Personal and professional relevance is driving modern learning in the workplace. Jane Hart is an expert in the area of workplace learning. She recently posted a checklist of twenty personal learning activities that support modern professional learning approaches. Her recommendations include; adopting a learner’s mindset, building a robust network that supports connected learning, identifying learning goals and evidence of growth, and contributing to learning teams. (Jane Hart, 2016)
Although most K-12 schools still follow a traditional curriculum, Perkins has identified six trends that are beginning to influence education policy. He calls these patterns “beyonds.”


  • Beyond content to current skills and competencies
  • Beyond local to global perspective, problems, and studies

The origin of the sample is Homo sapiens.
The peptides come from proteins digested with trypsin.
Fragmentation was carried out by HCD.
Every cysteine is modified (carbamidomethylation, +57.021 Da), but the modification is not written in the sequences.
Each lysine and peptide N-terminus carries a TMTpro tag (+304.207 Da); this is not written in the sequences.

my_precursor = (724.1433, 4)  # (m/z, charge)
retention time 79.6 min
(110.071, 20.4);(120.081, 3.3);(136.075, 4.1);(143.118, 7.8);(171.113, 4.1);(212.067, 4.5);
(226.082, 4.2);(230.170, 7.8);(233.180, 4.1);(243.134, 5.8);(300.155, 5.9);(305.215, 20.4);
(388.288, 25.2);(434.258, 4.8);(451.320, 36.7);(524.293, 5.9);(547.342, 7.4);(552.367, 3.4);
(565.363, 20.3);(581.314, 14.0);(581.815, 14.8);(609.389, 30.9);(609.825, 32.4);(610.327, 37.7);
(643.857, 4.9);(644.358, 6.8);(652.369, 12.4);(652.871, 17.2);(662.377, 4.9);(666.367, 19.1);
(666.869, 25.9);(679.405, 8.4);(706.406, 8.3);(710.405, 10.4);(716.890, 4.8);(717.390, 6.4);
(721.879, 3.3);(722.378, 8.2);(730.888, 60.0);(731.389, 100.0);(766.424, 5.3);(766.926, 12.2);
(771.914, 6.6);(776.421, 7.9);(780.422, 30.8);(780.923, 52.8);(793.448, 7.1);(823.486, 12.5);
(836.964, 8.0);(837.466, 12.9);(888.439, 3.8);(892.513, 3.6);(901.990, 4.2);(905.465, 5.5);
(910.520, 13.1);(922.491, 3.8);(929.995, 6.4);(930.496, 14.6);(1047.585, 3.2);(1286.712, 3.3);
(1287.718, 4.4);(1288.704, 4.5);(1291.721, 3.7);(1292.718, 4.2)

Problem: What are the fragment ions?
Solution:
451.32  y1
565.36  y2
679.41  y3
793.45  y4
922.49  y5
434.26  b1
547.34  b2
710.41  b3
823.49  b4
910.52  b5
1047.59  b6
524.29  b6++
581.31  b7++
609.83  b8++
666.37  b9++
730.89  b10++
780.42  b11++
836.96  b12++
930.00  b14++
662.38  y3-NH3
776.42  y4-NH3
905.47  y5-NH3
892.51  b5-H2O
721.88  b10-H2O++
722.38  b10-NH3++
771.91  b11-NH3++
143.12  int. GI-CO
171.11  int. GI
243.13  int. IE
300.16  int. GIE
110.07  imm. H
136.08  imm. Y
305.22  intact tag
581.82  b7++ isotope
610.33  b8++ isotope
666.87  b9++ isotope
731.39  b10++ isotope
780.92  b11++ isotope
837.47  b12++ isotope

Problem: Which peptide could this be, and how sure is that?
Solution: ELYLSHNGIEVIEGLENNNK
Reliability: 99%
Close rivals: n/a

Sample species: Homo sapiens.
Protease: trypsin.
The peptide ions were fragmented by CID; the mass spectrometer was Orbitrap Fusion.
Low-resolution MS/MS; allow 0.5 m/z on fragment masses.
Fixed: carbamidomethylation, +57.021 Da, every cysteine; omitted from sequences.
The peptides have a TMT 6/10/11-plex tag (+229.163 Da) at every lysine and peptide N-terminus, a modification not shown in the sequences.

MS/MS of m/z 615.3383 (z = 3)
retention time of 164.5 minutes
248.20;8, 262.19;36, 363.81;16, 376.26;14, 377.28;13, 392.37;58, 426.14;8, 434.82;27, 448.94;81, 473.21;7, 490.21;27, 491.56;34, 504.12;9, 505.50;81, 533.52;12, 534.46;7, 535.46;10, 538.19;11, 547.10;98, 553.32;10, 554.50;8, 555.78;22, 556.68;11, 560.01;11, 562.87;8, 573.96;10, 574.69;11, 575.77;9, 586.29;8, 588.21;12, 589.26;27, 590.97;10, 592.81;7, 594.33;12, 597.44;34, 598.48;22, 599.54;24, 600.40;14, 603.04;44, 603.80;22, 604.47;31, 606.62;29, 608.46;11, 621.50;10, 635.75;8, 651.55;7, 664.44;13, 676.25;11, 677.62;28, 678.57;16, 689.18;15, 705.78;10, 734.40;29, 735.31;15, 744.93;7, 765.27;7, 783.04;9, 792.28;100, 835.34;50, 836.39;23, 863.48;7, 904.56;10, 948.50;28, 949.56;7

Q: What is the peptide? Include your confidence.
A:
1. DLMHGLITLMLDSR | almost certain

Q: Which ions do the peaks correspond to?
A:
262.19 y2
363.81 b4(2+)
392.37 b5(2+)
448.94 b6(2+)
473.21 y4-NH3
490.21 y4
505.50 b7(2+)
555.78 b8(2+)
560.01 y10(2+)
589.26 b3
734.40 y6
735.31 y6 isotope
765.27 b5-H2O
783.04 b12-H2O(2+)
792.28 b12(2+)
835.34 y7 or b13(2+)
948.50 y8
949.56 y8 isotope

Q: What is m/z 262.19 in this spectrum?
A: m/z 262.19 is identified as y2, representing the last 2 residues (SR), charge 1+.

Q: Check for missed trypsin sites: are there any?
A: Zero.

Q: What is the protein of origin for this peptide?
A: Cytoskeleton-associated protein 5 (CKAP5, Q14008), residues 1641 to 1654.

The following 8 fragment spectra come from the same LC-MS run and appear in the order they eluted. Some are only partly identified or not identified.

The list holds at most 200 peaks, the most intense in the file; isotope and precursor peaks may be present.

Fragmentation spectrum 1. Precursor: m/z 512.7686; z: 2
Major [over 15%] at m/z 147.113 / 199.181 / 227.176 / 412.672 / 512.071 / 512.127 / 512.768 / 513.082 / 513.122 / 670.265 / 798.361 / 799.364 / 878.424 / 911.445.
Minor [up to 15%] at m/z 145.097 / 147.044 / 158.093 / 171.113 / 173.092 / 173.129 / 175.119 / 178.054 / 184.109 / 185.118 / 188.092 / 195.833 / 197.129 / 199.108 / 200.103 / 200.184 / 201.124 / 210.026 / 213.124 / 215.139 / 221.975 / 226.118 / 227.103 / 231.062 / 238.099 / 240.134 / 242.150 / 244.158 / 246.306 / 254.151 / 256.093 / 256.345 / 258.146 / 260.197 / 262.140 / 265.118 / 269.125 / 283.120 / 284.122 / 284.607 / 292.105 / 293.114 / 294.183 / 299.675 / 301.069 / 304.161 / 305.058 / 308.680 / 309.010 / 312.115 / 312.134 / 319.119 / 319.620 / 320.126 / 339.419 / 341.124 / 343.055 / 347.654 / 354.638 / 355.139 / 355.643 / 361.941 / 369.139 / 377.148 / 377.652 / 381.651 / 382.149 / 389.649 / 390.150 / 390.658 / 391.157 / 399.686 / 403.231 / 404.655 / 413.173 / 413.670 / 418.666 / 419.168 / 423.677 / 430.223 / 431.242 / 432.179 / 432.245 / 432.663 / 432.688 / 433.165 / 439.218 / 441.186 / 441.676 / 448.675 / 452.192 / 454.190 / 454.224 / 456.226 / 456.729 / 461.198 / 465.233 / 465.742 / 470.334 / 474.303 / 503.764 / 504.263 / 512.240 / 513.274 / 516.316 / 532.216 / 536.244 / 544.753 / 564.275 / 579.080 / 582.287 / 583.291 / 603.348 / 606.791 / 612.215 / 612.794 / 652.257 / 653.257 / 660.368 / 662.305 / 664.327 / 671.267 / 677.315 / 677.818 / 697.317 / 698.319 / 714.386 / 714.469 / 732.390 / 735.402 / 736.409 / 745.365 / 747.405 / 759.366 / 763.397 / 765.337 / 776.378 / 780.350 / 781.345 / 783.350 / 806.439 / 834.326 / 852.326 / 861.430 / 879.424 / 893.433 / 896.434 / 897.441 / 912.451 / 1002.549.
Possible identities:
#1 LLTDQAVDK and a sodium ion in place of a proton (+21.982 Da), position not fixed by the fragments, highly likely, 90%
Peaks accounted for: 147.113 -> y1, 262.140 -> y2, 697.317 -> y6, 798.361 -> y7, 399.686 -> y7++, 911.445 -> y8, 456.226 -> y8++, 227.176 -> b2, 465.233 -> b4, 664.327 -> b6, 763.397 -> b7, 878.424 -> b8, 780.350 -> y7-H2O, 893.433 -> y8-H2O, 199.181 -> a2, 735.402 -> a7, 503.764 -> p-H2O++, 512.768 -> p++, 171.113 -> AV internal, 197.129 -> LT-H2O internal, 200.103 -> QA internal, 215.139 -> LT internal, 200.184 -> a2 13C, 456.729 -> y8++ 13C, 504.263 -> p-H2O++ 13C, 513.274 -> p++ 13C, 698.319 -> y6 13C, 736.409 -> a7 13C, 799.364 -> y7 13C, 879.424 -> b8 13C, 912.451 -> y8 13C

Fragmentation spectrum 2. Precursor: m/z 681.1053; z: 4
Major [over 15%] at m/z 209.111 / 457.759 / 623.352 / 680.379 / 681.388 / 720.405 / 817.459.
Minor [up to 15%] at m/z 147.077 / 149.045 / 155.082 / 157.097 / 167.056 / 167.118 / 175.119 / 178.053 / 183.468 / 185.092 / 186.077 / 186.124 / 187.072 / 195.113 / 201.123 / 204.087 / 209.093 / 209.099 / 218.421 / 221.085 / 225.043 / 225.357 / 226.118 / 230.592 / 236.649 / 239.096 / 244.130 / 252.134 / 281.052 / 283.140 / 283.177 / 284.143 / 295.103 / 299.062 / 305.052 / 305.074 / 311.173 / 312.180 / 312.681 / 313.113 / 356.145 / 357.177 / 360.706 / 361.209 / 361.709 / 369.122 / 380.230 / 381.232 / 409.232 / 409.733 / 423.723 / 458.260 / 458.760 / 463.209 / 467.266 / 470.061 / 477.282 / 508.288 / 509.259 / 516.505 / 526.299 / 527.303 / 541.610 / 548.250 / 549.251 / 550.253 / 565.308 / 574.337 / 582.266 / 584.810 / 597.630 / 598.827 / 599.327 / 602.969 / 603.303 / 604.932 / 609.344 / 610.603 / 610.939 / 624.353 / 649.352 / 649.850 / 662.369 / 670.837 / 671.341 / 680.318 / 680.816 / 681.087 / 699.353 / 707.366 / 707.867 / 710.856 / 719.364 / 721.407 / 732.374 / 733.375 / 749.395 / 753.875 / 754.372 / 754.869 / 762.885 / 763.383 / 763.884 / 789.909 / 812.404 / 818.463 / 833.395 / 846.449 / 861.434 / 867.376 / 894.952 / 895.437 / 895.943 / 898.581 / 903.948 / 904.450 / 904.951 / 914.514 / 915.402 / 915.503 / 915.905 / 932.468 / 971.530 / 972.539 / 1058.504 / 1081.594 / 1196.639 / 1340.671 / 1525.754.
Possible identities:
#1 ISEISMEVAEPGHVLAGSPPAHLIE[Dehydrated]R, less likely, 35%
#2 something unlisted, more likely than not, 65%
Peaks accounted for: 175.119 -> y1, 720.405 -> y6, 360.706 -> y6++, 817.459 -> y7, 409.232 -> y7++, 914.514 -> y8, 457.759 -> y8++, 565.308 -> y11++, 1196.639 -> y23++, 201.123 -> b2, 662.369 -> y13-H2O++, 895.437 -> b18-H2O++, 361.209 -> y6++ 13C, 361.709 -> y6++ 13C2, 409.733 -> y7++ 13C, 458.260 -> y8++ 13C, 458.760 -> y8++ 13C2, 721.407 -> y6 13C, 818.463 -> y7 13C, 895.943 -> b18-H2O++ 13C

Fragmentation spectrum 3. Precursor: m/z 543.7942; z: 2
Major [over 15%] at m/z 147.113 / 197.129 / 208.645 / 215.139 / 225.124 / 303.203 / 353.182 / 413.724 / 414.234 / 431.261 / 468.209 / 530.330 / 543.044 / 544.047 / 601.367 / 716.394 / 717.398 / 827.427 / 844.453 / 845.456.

• Beyond topics to content supporting thought and action
  • Beyond traditional disciplines to extended themes
  • Beyond discrete disciplines to interdisciplinary issues and problems
  • Beyond academic engagement to personal choice, significance, commitment, and passion


Reimagining education means making lifeworthy learning a curricular priority. Perkins recommends keeping the dialogue positive and productive by identifying themes that generate great understandings. Start by asking what is important now and likely to be important in the future. No one can accurately predict the future but identifying trends and educating for the unknown moves learning towards greater relevance. In addition to igniting lifelong learning, we are at least better prepared for the unsolicited, “why do we have to learn this?”.